An integral component in understanding the fundamental mechanisms of granulation is the powder flow behaviour within mixer granulators. All three classes of granulation rate processes: wetting and nucleation, consolidation and coalescence, and attrition and breakage require detailed knowledge of flow fields in mixing systems to enable rational approaches to the prediction of granule attributes. The three objectives of this thesis are to 1) develop a powder flow regime map to characterise the granular flow field, 2) investigate the effect of impeller speed, powder cohesion and blade-rake angle on powder flow and mixing behaviour and, 3) outline a framework for compartment models of vertical-axis high shear mixer (vHSM) granulators.
In the development of the powder flow regime map, two distinct regimes were identified. Ideal roping regime occurs at high impeller speeds when the rotating blades pushes the powder out and up the mixer wall, and then back down the free surface forming the roping flow pattern. This stable flow behaviour promotes high vertical bed turnover which is essential for controlled granulation. In this regime, the powder in the blade region has sufficient rotational inertia to overcome gravitational forces (i.e. powder Froude number greater than unity). If this criterion is not met, the mixing system remains in the undesirable bumping regime. This regime is characterised by poor bed turnover and non-uniform shear distribution within the powder bed. In the bumping regime, multiple transitional states are observed with increasing impeller speeds for this particular system, which has not been fully characterised in the literature before. An explanation for the observed apparent roping behaviour based on bed resonance is given. These intermediary transitional states can be differentiated by blade-powder interactions.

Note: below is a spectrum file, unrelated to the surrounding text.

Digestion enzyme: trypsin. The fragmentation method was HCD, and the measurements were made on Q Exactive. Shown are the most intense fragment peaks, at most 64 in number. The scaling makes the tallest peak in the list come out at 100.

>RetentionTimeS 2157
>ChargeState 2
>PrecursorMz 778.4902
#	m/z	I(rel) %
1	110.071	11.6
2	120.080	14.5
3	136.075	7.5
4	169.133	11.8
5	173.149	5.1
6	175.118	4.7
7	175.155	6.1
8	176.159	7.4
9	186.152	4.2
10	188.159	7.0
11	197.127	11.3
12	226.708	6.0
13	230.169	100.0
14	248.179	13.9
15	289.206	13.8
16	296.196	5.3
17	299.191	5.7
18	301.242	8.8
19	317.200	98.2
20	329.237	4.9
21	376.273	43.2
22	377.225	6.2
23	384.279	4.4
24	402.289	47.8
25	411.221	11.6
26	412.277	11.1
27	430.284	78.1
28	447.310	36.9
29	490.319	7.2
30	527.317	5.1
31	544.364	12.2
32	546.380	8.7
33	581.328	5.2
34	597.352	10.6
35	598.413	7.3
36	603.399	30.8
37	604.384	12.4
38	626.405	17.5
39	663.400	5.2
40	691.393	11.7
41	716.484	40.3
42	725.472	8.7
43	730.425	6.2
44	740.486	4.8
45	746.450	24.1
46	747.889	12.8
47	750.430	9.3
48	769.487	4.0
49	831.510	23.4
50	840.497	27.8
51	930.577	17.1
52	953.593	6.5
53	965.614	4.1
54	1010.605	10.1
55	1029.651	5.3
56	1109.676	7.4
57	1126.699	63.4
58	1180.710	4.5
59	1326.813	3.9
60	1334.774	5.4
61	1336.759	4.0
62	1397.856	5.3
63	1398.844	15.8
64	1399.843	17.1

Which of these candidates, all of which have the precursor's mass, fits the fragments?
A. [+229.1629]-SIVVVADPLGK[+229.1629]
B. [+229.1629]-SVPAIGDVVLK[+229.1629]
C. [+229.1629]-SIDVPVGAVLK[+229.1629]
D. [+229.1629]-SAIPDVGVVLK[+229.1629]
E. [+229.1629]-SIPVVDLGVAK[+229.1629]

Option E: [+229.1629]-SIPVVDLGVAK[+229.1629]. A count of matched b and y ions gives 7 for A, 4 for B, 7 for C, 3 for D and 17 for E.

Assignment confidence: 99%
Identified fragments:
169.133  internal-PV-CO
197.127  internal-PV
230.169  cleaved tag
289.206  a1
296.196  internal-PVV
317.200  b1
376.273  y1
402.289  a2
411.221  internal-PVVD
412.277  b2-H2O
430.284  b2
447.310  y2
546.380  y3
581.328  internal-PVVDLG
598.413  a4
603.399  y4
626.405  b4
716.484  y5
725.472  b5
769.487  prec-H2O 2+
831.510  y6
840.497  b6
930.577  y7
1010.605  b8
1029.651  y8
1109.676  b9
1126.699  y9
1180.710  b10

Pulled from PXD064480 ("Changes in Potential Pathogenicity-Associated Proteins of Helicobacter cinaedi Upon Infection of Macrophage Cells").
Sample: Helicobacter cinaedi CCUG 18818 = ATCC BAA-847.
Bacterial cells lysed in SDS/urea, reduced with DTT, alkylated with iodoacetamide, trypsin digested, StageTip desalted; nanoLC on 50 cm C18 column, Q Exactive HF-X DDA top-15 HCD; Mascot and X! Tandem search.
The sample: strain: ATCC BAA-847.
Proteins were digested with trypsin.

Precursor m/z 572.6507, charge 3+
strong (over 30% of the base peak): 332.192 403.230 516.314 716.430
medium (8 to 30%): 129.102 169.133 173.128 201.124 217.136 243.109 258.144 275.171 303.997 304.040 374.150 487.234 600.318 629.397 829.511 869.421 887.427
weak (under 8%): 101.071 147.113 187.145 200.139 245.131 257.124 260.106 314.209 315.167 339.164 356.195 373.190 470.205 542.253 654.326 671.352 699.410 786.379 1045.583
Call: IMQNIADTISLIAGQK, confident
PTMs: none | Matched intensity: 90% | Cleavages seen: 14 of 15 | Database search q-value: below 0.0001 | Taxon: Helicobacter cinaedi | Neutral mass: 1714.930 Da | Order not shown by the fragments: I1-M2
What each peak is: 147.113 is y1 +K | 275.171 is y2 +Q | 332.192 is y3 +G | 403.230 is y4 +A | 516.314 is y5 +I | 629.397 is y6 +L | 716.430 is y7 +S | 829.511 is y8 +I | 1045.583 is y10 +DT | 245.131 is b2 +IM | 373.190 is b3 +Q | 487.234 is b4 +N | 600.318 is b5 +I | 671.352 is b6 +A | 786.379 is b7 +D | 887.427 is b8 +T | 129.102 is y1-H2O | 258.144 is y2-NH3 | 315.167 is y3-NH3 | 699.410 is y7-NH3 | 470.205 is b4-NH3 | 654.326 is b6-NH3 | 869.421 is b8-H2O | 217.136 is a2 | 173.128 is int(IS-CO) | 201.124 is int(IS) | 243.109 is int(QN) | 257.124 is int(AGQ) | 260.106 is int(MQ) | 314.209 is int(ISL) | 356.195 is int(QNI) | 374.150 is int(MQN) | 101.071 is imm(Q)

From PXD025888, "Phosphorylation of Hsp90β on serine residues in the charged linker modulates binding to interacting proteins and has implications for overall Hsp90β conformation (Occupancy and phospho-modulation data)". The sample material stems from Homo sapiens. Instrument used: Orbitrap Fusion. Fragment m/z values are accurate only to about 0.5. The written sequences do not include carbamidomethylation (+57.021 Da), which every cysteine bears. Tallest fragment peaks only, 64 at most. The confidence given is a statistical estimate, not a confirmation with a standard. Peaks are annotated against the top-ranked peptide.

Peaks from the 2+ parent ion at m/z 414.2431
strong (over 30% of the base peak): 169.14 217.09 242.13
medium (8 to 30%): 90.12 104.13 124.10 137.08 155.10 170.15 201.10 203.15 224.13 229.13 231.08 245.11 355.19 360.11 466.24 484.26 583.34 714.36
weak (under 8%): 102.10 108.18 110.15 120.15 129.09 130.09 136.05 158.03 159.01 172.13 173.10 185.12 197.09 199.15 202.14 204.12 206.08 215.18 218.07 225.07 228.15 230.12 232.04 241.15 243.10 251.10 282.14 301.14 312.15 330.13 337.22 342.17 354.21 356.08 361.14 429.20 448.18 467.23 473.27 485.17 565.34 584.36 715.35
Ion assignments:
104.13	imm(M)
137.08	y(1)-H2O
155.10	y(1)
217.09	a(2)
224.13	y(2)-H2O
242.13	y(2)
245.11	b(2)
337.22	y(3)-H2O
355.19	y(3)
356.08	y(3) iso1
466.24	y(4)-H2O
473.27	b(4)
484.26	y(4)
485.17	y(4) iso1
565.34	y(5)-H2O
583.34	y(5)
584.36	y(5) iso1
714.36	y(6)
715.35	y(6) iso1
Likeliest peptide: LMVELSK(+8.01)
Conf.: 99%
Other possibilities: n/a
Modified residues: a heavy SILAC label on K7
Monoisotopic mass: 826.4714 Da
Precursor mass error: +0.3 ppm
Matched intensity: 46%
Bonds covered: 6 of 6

From these observations, a powder flow regime map for vertical-axis mixer granulators is proposed based on two dimensionless groups: powder Froude number, the ratio of the powder rotational inertial to gravitational forces and the Bed Resonance number, which characterises the interaction of the bulk motion of the powder bed with the passage of impeller blades beneath it. The regime map was validated by experimental results utilising the well-established, non-invasive tracking technique of Positron Emission Particle Tracking (PEPT) and torque measurements.
Investigations into the effect of impeller speed, powder cohesion and blade-rake angle on powder flow and mixing behaviour were conducted using PEPT. Results showed that powder velocity, bed porosity and shear rates varied spatially within the mixer granulator. Studies of the stable roping regime revealed that the average powder velocity in the impeller zone was 1.66 m/s (~ 25% of the impeller tip speed). In comparison, the average powder velocity in the circulation and surface zone was approximately half of the impeller zone at 0.9 and 0.74 m/s, respectively (12% and 11% of the impeller tip speed). With the addition of moisture (cohesion) to the dry powder, the average velocity of the powder decreases by 10%. Increasing blade-rake angle from 10 to 90 degrees increased the average powder velocity by approximately 38%. Vertical mixing improved with higher blade-rake angle due to an increased thickness of the shear transmission layer however no significant improvements were observed with changes in bed cohesion.
Compartment models are developed to reduce the highly complex flow field into spatial similar phenomenological compartments. A general framework is outlined to describe the methodology used to identify compartments and powder exchange rates between compartments. A simple two-compartment model was proposed for a system in which growth and breakage occurred simultaneously. The mixing vessel was partitioned into two compartments, the impeller zone and the circulation zone. Expanding on this, a more complex multi-compartment model was developed to incorporate wetting and nucleation processes into a third compartment defined as the spray zone. Both models represented reasonable approximations to the experimental data. These fitted models, in combination with population balance modelling should provide a useful tool to predict wet granulation processes as well as a rational approach to controlling final granule attributes.